And in his column for The Washington Post, Daniel Drezner, a professor at Tufts University, gives his main takeaways.
Estonia's Insurgents In Training
In a piece in The New York Times, Andrew Kramer looks at the Estonian Defense League.
"Estonia, a NATO member with a population of 1.3 million people and a standing army of about 6,000, would not stand a chance in a conventional war with Russia. But two armies fighting on an open field is not Estonia’s plan," Kramer writes.
"Since the Ukraine war, Estonia has stepped up training for members of the Estonian Defense League, teaching them how to become insurgents, right down to the making of improvised explosive devices, or IEDs, the weapons that plagued the American military in Iraq and Afghanistan. Another response to tensions with Russia is the expansion of a program encouraging Estonians to keep firearms in their homes."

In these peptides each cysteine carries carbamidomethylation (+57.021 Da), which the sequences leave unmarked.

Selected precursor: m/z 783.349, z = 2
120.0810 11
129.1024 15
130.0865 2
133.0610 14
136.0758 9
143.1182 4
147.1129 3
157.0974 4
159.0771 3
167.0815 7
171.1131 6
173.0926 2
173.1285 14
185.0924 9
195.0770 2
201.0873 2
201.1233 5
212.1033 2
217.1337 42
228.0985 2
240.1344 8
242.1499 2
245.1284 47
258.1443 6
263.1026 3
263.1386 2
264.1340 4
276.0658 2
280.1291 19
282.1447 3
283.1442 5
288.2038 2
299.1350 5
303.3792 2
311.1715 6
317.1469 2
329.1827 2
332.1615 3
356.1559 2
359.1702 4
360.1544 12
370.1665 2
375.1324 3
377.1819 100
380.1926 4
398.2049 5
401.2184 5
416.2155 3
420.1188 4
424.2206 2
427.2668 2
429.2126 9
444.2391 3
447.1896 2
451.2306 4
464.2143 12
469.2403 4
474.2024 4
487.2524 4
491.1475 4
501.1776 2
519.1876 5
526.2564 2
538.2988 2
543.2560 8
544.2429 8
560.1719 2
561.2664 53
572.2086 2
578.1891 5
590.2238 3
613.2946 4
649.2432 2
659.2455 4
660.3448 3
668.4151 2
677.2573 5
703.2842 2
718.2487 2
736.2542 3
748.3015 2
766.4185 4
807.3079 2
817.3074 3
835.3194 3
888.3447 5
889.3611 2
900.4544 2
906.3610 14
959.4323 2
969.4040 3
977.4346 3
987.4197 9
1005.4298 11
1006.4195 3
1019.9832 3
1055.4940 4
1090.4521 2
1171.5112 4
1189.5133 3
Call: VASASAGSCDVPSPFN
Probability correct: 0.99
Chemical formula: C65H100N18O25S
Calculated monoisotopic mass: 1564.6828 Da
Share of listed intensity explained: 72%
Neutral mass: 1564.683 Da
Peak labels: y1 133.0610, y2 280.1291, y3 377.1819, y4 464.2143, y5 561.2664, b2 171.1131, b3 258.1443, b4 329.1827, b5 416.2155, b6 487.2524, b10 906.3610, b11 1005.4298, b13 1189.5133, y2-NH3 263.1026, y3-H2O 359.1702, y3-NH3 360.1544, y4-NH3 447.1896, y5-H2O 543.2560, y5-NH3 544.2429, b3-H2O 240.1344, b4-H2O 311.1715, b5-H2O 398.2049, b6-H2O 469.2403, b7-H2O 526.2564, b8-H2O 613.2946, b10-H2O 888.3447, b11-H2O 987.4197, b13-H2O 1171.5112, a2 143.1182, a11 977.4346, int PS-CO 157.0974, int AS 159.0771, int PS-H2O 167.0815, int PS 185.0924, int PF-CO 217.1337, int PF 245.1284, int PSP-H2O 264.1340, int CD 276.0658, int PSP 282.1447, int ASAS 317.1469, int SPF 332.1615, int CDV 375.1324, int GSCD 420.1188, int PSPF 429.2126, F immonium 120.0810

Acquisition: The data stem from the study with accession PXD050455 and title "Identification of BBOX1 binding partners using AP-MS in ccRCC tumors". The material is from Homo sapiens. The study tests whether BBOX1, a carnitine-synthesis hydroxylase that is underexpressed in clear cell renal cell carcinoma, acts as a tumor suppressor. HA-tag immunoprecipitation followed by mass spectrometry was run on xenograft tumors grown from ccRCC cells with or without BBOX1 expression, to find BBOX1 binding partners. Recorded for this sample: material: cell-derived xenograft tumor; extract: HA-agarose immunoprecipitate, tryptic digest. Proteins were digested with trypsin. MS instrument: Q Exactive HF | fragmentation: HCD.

The Revolution Of 2017?
Writing in Gazeta.ru, political analyst Valery Solovei, a professor at the Moscow State Institute of International Relations, argues that changes in Russia will begin in 2017.
Putin's Tory Enablers
In a piece for The Sunday Times, Andrew Gilligan looks at Putin's influential friends in Britain's Conservative Party.
Putin's Syria Payoff
John Herbst, director of the Atlantic Council's Dinu Patriciu Eurasia Center and the former United States ambassador to Ukraine, explains how Syria turned Russia into a power broker in the Middle East.
The Politics Of History
Maxim Trudolyubov, a senior fellow with the Kennan Institute and editor at large of Vedomosti, argues that politicized history has replaced politics in Russia.